The Financial Conduct Authority is set to launch another consultation on vulnerable clients in the coming weeks, as it pledged to stand "shoulder to shoulder" with the industry on the issue.
Last year the regulator put its long-awaited guidance on vulnerable consumers to the industry, closing its consultation in October.
The regulator said at the time the guidance would be used as a tool for its supervisors when assessing how firms treat vulnerable customers, and companies would be expected to "consider the relevance of the guidance for their firm" and take action by "improving existing, or implementing new, practices and processes".
Speaking at a conference hosted by The Investing and Saving Alliance in London today (February 6) Nisha Arora, director of consumer and retail policy at the FCA, said a second consultation on the regulator's guidance could be expected in the "next few weeks".
Ms Arora said: "This is not about the regulator against the sector, this is about standing shoulder to shoulder and working together to improve the treatment of vulnerable consumers.
"We’ve seen some really good progress [in the industry], with great initiatives and a lot of research - a lot of progress being made, both by us and the sector.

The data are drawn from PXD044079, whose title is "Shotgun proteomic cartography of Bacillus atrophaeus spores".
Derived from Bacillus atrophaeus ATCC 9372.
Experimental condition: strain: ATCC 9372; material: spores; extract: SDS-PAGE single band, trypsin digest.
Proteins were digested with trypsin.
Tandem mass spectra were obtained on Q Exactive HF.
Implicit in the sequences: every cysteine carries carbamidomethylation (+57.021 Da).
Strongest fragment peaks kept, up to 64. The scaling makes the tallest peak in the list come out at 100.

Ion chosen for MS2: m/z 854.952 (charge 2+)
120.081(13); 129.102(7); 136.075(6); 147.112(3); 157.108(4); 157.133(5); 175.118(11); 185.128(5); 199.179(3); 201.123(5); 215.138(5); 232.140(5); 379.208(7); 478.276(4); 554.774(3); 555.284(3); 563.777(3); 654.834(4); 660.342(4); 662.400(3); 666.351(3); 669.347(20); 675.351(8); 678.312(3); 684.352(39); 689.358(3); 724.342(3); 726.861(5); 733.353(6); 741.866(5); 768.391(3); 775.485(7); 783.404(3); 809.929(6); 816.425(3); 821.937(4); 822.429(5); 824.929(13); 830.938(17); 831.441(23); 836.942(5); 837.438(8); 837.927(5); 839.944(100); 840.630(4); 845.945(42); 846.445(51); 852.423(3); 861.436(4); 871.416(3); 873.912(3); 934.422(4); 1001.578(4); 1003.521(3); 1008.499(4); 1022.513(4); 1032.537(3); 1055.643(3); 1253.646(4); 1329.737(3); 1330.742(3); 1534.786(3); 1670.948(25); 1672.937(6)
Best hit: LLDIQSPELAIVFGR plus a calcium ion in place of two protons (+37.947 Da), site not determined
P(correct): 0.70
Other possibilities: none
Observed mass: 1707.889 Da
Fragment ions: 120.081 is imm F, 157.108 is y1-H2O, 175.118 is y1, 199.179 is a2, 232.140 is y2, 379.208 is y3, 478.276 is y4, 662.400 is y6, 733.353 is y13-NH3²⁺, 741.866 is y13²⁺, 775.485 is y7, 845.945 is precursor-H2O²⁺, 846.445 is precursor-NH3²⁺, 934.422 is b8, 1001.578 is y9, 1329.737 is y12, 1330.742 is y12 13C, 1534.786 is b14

"But five years on I think it’s clear that further work still needs to be done. We’ve got to ensure that the good progress we’ve started with is maintained and evolves."
The policy director said she wanted to see the "pockets of good practice" in the market spread across the whole sector, giving vulnerable customers a "consistent experience across the financial services industry".
Last year the regulator promised to take action against firms which did not treat vulnerable customers fairly, warning it had found cases where firms had clearly failed to consider the needs of these consumers.
Today Ms Arora said: "The role of staff is absolutely critical in the treatment of vulnerable customers.
"Vulnerability has to be something which is embedded right across the organisation, from top to bottom.
"What we sometimes see is a disconnect between policies at the top and practice in the firm. Those things have to connect - we do not want a policy-practice gap."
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